When racist bullies start acting out at high school sporting events, they need to be confronted and controlled. That may seem so obvious that it doesn't need saying. The question of who should do the confronting and controlling, however, is a more complicated call.
Set aside, for the moment, another obvious observation: that we shouldn't have to deal with such behavior at all. Whether the racist taunts being reported recently come from students or adults, they suggest that something awful and ugly lurks in some Minnesota schools and communities. That's not exactly news, but it is a fresh reminder and a disturbing one.
Two cases have gotten particular attention recently: a boys' hockey game between St. Louis Park and New Prague last month, and a girls' basketball game between New Prague and Robbinsdale Cooper that same day. The racial taunting at those games drew attention because officials in both the Robbinsdale and St. Louis Park districts have served notice that their student athletes will not compete against New Prague at least for the remainder of the school year.
And Wednesday, students in the New Prague fan section at the state high school hockey tournament were caught on camera making what appeared to be "OK" hand gestures, which are sometimes associated with white supremacy groups.
That New Prague's name keeps coming up in these incidents should not be taken as evidence that the problem is limited to that community. Reports of racist incidents are distressingly common in schools and communities across the state. To its credit, the New Prague district says it has engaged an outside firm to investigate the basketball incident, and promised "prompt and appropriate action" if investigators substantiate the reports.
The superintendent, Tim Dittberner, has acknowledged the incident involving St. Louis Park and apologized for it. And he has asserted that those making those hand gestures at the state hockey tournament didn't know what they signified.
New Prague's investigation, and the promised boycotts by the Robbinsdale and St. Louis Park districts, are examples of school authorities' taking action at the local level. Local initiatives are the approach recommended by the Minnesota State High School League (MSHSL), the organization that oversees high school sports and other activities.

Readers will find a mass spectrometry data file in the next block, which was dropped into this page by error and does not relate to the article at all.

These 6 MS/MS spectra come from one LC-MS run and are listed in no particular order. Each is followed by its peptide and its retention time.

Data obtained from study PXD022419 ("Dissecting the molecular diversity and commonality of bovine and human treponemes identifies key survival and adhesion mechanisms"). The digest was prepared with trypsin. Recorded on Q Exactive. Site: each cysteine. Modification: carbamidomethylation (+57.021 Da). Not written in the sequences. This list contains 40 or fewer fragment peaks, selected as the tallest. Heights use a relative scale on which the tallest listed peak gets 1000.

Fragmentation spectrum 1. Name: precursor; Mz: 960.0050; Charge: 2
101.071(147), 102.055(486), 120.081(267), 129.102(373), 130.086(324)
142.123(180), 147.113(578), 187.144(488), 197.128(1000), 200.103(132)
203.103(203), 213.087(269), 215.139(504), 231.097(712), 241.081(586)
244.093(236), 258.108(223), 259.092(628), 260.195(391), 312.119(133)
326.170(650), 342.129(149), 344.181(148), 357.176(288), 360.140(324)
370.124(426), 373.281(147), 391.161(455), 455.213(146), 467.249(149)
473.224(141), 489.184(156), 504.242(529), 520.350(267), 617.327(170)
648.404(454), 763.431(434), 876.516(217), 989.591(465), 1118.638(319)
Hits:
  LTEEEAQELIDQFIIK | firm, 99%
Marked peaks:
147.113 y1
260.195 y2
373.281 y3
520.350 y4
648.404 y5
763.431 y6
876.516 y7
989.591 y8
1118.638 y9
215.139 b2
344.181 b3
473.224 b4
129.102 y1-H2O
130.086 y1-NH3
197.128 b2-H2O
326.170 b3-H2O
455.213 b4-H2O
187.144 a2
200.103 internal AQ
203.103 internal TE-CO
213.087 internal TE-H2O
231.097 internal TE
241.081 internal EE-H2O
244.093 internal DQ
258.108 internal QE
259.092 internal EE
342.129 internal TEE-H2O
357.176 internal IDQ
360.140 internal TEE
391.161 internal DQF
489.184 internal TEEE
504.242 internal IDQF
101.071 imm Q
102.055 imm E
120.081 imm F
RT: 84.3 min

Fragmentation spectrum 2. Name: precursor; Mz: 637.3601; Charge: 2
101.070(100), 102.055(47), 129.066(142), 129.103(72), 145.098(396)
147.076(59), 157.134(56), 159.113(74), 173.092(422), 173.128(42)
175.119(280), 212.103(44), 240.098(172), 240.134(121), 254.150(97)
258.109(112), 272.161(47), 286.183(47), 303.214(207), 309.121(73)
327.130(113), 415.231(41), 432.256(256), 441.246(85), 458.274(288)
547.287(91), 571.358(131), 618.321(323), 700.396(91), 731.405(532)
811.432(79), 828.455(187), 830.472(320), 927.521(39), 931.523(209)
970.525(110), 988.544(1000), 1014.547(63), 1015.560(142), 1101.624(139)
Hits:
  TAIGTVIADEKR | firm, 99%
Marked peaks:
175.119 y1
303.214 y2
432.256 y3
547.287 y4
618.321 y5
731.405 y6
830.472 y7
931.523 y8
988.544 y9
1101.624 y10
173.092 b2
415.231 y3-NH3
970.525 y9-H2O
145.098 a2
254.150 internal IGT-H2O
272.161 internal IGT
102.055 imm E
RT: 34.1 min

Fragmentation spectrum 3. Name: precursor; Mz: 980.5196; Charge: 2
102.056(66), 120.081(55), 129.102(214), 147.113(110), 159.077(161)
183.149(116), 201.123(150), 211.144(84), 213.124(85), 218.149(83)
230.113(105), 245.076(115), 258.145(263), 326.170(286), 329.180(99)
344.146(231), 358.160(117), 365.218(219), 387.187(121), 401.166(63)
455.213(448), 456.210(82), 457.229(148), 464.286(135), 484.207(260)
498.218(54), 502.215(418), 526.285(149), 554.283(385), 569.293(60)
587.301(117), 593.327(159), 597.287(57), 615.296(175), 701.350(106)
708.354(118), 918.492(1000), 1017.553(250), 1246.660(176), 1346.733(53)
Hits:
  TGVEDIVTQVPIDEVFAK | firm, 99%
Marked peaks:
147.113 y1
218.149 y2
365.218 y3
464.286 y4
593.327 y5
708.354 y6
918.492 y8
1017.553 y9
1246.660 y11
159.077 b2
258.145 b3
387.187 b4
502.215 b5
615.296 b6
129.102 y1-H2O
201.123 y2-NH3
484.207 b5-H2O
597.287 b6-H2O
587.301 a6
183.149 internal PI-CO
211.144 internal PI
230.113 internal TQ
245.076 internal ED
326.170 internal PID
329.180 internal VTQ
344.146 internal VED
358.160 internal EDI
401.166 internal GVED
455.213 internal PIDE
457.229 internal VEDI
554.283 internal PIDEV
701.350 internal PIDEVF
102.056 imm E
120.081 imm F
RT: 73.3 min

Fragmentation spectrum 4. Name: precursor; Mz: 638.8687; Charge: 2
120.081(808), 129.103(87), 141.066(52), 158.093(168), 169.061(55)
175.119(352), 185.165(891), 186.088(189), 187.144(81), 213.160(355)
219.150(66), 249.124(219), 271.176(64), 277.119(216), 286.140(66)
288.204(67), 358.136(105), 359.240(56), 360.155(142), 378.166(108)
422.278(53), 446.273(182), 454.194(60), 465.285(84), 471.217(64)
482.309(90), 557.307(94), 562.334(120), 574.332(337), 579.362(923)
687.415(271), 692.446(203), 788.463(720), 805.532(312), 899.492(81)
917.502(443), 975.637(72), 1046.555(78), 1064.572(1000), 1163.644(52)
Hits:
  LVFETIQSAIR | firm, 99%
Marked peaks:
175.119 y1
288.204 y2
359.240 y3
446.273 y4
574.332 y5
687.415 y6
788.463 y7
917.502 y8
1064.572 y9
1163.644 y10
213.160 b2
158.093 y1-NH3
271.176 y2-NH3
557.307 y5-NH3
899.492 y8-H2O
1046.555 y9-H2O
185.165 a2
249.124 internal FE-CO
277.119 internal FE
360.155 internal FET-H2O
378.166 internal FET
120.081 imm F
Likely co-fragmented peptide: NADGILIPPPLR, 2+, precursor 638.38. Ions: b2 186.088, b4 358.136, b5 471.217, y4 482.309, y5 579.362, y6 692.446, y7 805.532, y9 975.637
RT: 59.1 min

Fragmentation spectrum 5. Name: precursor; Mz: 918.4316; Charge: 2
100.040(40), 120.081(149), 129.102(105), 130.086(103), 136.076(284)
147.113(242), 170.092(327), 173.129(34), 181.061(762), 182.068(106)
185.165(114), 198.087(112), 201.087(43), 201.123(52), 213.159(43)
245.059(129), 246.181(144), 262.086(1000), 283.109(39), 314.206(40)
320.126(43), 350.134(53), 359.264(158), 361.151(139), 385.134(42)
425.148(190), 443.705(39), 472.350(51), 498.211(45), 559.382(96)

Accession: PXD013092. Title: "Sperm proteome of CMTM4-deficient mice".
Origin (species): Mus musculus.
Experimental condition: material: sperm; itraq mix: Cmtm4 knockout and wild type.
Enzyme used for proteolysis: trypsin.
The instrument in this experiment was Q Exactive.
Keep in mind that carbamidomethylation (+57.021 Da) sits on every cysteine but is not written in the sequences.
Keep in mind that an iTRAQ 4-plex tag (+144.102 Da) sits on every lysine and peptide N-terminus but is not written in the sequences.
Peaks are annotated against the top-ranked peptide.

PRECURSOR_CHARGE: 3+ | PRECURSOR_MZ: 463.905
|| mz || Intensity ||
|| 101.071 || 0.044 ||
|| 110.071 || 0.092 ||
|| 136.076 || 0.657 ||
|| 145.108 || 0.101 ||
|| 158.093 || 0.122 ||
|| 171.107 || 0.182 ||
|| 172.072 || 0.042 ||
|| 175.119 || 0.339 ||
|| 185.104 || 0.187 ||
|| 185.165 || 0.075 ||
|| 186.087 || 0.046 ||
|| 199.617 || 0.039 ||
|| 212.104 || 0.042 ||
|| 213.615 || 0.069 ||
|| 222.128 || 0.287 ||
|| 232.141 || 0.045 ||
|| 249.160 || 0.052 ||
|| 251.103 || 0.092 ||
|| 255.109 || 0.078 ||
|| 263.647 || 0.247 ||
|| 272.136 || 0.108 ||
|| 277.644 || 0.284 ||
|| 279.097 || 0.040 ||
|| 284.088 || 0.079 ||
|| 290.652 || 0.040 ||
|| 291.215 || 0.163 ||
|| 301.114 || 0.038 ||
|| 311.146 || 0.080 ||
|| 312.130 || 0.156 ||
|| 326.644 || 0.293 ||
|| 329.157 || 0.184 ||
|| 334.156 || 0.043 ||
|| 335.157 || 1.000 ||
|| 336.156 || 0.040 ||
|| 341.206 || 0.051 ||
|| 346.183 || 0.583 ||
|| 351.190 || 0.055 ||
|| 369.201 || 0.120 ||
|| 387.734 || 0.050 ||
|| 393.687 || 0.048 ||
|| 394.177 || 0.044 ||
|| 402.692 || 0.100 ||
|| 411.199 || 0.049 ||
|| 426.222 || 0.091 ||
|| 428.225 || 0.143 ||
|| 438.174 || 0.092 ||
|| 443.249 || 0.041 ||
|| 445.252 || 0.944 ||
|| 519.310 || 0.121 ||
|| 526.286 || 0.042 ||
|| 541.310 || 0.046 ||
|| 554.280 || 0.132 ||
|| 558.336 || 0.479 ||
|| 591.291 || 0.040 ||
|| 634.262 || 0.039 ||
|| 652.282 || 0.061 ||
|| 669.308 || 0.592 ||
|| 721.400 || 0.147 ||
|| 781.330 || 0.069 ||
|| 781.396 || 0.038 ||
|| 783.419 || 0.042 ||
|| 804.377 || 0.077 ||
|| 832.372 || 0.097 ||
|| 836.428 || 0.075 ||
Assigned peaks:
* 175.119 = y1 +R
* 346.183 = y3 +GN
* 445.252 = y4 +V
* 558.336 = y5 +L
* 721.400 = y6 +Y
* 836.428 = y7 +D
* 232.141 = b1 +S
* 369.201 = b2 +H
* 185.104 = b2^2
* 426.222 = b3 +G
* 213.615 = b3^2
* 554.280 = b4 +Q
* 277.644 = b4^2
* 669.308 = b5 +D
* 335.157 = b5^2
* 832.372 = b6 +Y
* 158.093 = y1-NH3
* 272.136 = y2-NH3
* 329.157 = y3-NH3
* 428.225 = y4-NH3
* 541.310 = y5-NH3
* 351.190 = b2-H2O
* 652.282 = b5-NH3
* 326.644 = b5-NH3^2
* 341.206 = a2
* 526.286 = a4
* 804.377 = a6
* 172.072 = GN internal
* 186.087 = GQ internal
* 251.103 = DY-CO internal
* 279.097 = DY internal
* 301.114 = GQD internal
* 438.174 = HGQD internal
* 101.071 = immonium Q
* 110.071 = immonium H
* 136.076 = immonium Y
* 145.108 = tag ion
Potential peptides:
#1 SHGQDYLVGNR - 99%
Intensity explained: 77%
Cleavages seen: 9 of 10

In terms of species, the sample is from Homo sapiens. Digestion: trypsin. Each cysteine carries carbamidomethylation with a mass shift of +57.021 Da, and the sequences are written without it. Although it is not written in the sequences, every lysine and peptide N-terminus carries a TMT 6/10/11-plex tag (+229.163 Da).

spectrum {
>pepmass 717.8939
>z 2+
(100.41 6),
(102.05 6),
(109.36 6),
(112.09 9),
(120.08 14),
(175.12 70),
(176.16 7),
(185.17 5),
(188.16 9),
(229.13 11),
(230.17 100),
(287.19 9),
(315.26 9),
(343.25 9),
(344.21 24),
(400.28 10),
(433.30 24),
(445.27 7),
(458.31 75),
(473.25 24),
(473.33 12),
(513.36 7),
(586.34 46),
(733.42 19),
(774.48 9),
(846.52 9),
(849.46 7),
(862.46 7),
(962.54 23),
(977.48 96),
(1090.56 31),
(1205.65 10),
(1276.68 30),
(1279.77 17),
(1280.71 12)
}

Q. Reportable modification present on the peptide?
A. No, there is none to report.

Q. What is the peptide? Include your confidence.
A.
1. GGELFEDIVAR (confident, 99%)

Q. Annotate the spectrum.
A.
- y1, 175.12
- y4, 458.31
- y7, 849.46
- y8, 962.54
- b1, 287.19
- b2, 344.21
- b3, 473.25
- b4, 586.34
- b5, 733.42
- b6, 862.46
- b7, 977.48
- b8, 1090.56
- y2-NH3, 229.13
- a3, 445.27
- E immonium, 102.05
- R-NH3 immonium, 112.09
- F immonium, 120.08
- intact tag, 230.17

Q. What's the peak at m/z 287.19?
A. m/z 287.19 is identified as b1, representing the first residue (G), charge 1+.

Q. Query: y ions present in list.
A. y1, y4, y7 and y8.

The league's bylaws prescribe standards of conduct for student athletes, specifically barring behavior that is abusive or discriminatory. But they give little guidance regarding the conduct of fans in the stands. The league now says it will work with student groups to develop a model code of conduct to cover "all aspects of participation in activities," specifically including spectators.
In a letter to schools last week, MSHSL Executive Director Erich Martens and Bob Driver, executive director of the Minnesota Association of Secondary School Principals, stressed that schools are responsible for fan behavior at events. They reminded school officials that they have the authority to eject unruly fans from games and bar them from attending games in the future. Violators could be charged with trespassing.
"This is a powerful tool for dealing with inappropriate behavior by adults, visitors, or other individuals," their letter said.
Leaving the nettlesome issue of fan behavior in the hands of individual schools has its appeal, but it comes with a self-evident drawback. When enforcement of standards breaks down, and a competing district must choose between sitting out games or allowing its players to endure racist abuse, the players lose either way. They should not have to forfeit games — and potentially tournament play — for the privilege of being treated with respect.
If anyone deserves to be penalized for inappropriate fan behavior, it is the misbehaving fans themselves or the schools that fail to enforce proper standards. So it makes sense to us that the MSHSL should explore tougher rules to hold schools accountable.
That said, fans who hurl racist insults at opposing teams are evidence of something deeply wrong in our culture — and some of our schools. There is plenty more evidence, too — from racial slurs in Minnetonka to racist videos in Prior Lake and Edina.
New rules from the High School League regarding sports might treat some of the symptoms, but they won't heal the sickness.